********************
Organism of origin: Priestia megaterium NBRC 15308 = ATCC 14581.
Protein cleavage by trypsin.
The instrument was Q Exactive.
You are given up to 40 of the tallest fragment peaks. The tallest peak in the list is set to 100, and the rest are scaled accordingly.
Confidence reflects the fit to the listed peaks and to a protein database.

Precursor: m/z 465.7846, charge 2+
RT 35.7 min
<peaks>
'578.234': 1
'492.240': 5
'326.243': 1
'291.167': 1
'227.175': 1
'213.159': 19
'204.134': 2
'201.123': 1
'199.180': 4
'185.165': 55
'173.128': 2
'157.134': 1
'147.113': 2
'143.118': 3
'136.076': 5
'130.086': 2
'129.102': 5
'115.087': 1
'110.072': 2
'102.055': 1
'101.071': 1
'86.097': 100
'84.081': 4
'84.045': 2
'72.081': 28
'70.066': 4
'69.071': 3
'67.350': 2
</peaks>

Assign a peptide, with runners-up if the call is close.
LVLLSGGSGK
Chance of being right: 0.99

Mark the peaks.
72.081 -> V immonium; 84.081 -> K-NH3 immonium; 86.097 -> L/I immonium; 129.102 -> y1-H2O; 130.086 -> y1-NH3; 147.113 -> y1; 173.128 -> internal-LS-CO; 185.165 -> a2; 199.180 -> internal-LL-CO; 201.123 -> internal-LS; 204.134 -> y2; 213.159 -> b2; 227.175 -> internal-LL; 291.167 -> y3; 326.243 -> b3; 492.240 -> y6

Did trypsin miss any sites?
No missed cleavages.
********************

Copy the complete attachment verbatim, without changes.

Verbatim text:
Organism of origin: Priestia megaterium NBRC 15308 = ATCC 14581.
Protein cleavage by trypsin.
The instrument was Q Exactive.
You are given up to 40 of the tallest fragment peaks. The tallest peak in the list is set to 100, and the rest are scaled accordingly.
Confidence reflects the fit to the listed peaks and to a protein database.

Precursor: m/z 465.7846, charge 2+
RT 35.7 min
<peaks>
'578.234': 1
'492.240': 5
'326.243': 1
'291.167': 1
'227.175': 1
'213.159': 19
'204.134': 2
'201.123': 1
'199.180': 4
'185.165': 55
'173.128': 2
'157.134': 1
'147.113': 2
'143.118': 3
'136.076': 5
'130.086': 2
'129.102': 5
'115.087': 1
'110.072': 2
'102.055': 1
'101.071': 1
'86.097': 100
'84.081': 4
'84.045': 2
'72.081': 28
'70.066': 4
'69.071': 3
'67.350': 2
</peaks>

Assign a peptide, with runners-up if the call is close.
LVLLSGGSGK
Chance of being right: 0.99

Mark the peaks.
72.081 -> V immonium; 84.081 -> K-NH3 immonium; 86.097 -> L/I immonium; 129.102 -> y1-H2O; 130.086 -> y1-NH3; 147.113 -> y1; 173.128 -> internal-LS-CO; 185.165 -> a2; 199.180 -> internal-LL-CO; 201.123 -> internal-LS; 204.134 -> y2; 213.159 -> b2; 227.175 -> internal-LL; 291.167 -> y3; 326.243 -> b3; 492.240 -> y6

Did trypsin miss any sites?
No missed cleavages.